It was a Very Hot Day, over 30C; we had to move our sunshade at one point to stop some sample comb from melting. But to put this in context it was 10C hotter in France, which must have been unbearable. Several people assumed I was very hot in the suit, but it’s a ventilated one and with just shorts and T shirt underneath I was fine: it was a very thorough test of this style. Mine came from Mann Lake; other manufacturers are available these days.

Keith brought along some honey and it sold out – the reputation of local honey for curing hayfever meant it sold itself!

We had 5 types of “hive” to demonstrate different beekeeping styles: a section of a hollow log, a skep, a small TBH nuc, a Warre and a conventional polystyrene nuc with frames. With veils for kids to dress up in, samples of comb, solid wax, close-up pictures of bees, a sample of propolis to smell and prism viewers to look through and “see what a bee sees” there was plenty to engage visitors and talk about.

The church fete itself was exactly how you imagine an English village fete to be – a band, stalls like a coconut shy and others selling books, plants, jams; archery, the Womens’ Institute, tea and cake, vintage cars, pony rides, a vicar and a chap in a boater hat. On returning home there was an Agatha Christie (Poirot) program on TV which featured a fete almost like it, except the modern one also had a Mindfulness tent and a mass Tai Chi session!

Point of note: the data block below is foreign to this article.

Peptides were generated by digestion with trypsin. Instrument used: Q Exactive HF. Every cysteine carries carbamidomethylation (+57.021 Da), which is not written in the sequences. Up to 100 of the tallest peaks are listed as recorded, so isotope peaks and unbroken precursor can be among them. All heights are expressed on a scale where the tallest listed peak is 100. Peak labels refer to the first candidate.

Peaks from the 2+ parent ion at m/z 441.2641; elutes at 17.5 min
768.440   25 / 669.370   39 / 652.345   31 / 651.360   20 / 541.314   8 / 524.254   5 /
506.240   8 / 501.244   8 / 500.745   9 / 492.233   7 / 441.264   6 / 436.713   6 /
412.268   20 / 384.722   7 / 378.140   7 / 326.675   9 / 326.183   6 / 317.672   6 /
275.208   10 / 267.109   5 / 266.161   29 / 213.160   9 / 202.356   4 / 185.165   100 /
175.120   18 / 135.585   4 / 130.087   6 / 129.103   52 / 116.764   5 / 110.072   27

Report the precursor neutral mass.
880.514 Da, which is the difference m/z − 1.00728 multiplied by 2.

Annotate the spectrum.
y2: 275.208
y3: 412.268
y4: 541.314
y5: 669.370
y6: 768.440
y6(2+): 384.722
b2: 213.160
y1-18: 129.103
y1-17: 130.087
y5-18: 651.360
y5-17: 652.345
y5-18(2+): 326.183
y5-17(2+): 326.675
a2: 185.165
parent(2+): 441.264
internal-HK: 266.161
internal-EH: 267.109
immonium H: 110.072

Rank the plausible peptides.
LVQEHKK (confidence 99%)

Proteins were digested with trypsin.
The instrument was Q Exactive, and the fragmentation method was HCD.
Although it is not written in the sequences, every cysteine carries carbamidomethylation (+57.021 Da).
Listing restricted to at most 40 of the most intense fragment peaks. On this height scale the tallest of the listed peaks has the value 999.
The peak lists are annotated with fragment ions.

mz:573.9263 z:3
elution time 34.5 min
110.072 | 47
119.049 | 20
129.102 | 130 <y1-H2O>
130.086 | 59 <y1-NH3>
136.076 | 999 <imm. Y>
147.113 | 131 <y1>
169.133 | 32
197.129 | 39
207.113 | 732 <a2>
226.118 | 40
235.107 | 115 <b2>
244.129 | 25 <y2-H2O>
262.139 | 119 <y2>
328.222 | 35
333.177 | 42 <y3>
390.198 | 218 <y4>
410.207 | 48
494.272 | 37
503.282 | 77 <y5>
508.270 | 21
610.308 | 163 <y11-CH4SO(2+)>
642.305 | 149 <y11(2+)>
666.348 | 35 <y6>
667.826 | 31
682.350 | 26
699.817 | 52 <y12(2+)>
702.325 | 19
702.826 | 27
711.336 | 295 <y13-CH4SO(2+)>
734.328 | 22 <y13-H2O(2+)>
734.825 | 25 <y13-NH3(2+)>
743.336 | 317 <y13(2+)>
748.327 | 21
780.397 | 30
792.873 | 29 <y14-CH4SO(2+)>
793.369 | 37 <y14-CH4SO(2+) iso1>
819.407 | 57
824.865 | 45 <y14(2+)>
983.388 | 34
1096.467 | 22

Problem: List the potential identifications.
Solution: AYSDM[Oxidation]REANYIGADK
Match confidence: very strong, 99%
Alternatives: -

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Learning from the Bees Conference, Berlin

A quick plug for the next LfB conference! –

  • When: August 30th – September 1st
  • Where: Berlin
  • What: an international symposium of natural beekeepers and like minded individuals
  • Why: Hear cutting edge research from top bee scientists. Network with fascinating folk. Learn, have fun!
  • Website: www.learningfromthebeesberlin.com